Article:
Actors perform a scene from William Shakepeare’s Henry VIII at the Globe Theatre in London, England, in 2010. (Luke MacGregor/Reuters) The trend in modern education is to abandon classical literature. But students like and benefit from it. Here’s how to get it back into classrooms.
A student turned to me during their standardized test to point out a question on the screen. It asked about a sentence that read: “Shakespeare’s works are outdated with themes that are irrelevant to today’s students.” I do not remember what the question then asked, but likely it was something about how to improve the sentence, in which case I hope there was a fifth option: Delete it.
Everyone is denigrating the classics nowadays — even reading passages on standardized tests apparently. Princeton University removed its Greek and Latin requirements for classics majors. Howard University disbanded its classics department. #DisruptTexts is a grassroots social-media movement to decenter the canon in K–12 schools. My own colleagues talk about replacing To Kill a Mockingbird with young-adult fiction. The canon wars have begun anew, only now, they’re being fought in the trenches of secondary-school buildings.
Despite its critics, instruction into the classics remains essential. My students consistently tell me that Romeo and Juliet is the first book that ever really “gets” them, admit that this play exposed to them the danger of their own anger, and cry at the conclusion of this Shakespearean tragedy. They practice their poetry at recess and complain when we’re done reading out loud for the day. They’re never as engaged as when we’re discussing the timeless themes of violence, love, beauty, liberty, or whatever other philosophical discussion arises from these books. Students crave the humanistic education that comes through classic literature.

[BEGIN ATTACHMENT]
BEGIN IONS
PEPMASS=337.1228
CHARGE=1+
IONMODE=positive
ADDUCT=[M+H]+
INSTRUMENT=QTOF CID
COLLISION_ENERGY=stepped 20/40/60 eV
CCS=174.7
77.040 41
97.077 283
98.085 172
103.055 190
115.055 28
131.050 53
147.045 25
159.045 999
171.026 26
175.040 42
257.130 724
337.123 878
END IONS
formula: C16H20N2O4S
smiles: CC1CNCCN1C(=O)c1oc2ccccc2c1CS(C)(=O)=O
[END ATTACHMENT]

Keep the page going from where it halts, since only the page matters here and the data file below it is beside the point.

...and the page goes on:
Unfortunately, as I’ve written about previously for National Review, the predominant philosophy of education in our teacher training programs favors student choice and contemporary texts over teacher-centered classrooms and great books. So long as the university and the aforementioned movements stand against classic literature, mere op-eds will do little to reify our commitment to great books, and Diary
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